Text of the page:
Why are thousands of dead crabs washing up on English beaches?
Some 25,000 dead velvet swimming crabs have washed ashore on England's Thanet Coast. Similar mass die-offs of the crabs have occurred the past three years.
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"It's been a phenomenon for probably a third year in a row," Tony Child, Thanet Coast project manager, told LiveScience. He estimated about 25,000 of the dead velvet swimming crabs (Necora puber) were in piles this year, where birds are now ferociously feeding on their carcasses. [Image of beaches littered with dead crabs]
The velvet swimming crab has bright red eyes, with a coat of fine hair on its shell giving it a velvety texture. The crabs come closer to shore at this time of year, Child said, where they feed on the seaweed.
In the past, environmental scientists ran tests to check for disease or other physiological problems with the crabs, coming up empty-handed. But Child said every year the die-offs have occurred after there was snow on the beaches. The meltwater causes temperatures near shore to drop, and Child said the deaths must be linked to hypothermia.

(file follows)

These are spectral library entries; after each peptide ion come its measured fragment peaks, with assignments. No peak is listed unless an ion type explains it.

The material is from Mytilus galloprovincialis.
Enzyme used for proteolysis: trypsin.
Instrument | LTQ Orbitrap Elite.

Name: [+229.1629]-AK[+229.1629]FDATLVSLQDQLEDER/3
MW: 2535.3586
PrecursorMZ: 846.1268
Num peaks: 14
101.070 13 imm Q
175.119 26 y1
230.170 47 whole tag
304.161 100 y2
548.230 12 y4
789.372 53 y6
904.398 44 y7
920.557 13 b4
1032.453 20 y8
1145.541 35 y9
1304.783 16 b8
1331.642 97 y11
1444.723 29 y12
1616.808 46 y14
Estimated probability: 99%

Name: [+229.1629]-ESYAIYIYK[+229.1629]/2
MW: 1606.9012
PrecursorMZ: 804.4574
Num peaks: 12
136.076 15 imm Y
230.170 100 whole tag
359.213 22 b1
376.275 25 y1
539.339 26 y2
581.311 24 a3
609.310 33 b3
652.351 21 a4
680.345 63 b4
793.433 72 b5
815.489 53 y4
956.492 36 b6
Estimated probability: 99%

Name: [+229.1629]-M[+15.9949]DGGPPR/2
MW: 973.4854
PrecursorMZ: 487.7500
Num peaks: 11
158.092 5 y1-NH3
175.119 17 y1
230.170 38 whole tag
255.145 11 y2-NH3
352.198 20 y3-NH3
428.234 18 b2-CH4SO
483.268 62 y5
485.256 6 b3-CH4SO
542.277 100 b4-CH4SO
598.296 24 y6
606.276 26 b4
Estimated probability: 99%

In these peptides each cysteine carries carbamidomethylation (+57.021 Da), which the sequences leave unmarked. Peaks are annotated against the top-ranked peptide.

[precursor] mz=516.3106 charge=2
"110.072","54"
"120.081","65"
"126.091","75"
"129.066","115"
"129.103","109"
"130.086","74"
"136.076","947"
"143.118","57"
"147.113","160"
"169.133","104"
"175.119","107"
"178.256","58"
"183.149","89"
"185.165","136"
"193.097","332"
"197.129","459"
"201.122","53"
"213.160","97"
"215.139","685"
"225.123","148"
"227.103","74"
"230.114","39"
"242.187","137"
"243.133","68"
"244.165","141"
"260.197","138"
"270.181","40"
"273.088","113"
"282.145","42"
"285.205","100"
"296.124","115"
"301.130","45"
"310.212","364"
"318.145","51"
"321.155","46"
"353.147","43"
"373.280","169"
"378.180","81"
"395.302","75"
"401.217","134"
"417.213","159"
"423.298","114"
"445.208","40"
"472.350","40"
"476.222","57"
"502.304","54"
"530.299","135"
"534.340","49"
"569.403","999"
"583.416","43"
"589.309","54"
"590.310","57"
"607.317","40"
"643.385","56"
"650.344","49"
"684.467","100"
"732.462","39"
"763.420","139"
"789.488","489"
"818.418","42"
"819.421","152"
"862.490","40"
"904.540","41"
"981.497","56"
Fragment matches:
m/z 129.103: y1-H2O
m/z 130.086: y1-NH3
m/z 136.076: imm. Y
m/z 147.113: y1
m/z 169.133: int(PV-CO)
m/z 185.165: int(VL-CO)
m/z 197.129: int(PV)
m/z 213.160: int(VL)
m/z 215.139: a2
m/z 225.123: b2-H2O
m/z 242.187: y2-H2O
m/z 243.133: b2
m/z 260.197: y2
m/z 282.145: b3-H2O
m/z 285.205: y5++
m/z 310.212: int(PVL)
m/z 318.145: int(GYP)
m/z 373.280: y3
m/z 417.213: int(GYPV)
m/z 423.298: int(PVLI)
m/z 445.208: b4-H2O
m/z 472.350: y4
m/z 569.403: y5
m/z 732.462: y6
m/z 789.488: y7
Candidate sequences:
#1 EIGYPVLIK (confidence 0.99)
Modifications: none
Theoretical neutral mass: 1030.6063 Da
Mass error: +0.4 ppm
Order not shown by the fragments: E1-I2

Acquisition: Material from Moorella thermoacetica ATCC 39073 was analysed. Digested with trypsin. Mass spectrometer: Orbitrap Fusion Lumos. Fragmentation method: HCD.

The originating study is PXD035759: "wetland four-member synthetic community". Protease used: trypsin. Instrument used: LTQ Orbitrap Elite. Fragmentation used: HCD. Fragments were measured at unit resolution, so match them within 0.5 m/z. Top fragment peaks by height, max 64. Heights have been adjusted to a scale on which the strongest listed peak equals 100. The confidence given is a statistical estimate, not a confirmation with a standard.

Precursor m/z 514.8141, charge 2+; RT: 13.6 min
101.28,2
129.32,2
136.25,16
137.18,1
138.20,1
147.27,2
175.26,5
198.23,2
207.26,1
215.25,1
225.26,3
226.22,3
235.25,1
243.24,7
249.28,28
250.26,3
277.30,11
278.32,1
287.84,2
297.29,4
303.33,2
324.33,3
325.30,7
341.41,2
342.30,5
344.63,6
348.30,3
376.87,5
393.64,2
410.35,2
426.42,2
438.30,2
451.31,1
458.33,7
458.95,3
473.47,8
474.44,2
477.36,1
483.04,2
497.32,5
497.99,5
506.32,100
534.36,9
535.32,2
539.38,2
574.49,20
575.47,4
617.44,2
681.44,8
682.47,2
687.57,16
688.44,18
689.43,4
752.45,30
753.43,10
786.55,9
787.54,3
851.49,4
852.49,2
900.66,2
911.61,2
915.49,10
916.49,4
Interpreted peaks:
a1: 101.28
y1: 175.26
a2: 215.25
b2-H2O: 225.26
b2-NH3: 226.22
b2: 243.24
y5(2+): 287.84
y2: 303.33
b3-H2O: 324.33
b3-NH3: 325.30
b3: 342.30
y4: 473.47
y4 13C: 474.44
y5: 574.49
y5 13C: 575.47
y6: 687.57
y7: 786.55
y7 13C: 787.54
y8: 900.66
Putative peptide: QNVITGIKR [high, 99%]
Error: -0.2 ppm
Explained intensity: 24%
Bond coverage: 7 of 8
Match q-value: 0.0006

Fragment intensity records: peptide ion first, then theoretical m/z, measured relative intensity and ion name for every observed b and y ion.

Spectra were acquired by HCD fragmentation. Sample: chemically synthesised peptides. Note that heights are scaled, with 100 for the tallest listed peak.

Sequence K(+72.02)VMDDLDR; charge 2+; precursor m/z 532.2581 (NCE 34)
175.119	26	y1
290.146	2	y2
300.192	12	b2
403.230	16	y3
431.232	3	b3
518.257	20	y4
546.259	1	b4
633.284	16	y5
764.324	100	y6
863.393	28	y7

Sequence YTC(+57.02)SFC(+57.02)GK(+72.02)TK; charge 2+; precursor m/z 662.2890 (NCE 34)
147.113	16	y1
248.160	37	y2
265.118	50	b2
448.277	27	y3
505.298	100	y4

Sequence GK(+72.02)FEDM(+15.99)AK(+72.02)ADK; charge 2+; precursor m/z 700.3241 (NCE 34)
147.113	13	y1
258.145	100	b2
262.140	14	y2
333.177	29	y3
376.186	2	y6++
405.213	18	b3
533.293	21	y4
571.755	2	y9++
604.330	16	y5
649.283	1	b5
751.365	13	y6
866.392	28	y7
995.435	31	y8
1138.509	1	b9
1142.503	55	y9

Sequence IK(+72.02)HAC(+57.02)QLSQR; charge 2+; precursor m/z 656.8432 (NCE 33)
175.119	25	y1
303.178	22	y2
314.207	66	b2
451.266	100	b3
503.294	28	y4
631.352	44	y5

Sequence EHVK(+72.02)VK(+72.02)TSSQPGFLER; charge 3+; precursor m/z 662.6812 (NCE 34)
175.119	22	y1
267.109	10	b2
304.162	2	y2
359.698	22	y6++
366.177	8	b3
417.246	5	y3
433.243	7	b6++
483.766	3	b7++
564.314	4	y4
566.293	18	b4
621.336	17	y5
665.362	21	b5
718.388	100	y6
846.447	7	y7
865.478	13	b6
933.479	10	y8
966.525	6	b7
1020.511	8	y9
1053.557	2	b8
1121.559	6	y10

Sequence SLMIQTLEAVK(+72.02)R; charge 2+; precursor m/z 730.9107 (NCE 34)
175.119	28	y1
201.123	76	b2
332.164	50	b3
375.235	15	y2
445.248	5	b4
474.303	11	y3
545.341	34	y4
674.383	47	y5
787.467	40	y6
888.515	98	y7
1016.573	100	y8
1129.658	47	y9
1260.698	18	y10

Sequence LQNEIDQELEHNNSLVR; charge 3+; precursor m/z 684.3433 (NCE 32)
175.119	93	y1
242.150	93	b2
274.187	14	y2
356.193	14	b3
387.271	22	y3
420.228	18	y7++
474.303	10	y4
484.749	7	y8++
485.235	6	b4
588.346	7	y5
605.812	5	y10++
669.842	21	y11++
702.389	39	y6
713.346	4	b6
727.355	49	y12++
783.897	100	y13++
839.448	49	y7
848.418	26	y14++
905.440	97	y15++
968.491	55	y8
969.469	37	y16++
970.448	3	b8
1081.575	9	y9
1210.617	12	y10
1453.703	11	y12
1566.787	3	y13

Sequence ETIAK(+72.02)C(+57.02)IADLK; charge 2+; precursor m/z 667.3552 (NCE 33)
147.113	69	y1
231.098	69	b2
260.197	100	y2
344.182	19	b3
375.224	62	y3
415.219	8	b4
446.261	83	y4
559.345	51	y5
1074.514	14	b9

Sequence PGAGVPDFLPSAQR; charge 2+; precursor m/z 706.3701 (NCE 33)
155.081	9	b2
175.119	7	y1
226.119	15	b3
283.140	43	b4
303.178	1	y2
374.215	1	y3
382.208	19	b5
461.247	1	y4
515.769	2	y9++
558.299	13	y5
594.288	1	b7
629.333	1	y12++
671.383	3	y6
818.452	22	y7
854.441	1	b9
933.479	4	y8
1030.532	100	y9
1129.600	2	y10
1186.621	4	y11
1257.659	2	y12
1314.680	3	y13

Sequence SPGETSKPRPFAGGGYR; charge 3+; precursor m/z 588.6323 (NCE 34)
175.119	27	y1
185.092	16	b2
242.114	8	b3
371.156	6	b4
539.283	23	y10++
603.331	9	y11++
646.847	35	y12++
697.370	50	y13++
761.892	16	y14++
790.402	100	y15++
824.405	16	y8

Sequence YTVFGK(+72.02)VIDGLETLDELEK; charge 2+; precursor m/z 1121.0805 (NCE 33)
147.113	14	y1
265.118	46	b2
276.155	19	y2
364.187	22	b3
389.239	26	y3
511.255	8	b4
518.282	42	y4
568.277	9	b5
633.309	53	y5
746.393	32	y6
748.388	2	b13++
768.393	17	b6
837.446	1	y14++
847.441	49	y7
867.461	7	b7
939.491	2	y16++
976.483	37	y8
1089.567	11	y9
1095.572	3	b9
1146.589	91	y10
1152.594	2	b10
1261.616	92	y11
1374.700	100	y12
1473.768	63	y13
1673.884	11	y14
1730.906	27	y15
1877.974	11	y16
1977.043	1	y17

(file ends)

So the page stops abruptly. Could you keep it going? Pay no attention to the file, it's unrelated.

"I don't really know the cause but it seems to be cold-related," Child said.
Reports of the crabs washing ashore began around Christmas, but it wasn't until the recent few days that they've been piling ashore. The crabs will remain on the beach, where they'll be feasted on by birds and otherwise decay and enter back into the system's life cycle.
The crab deaths come on the heels of other bizarre animal deaths, including thousands of blackbirds that reportedly fell out of the skies in Arkansas on New Year's Eve, leading to speculation that booming fireworks disoriented them and caused them to collide with buildings.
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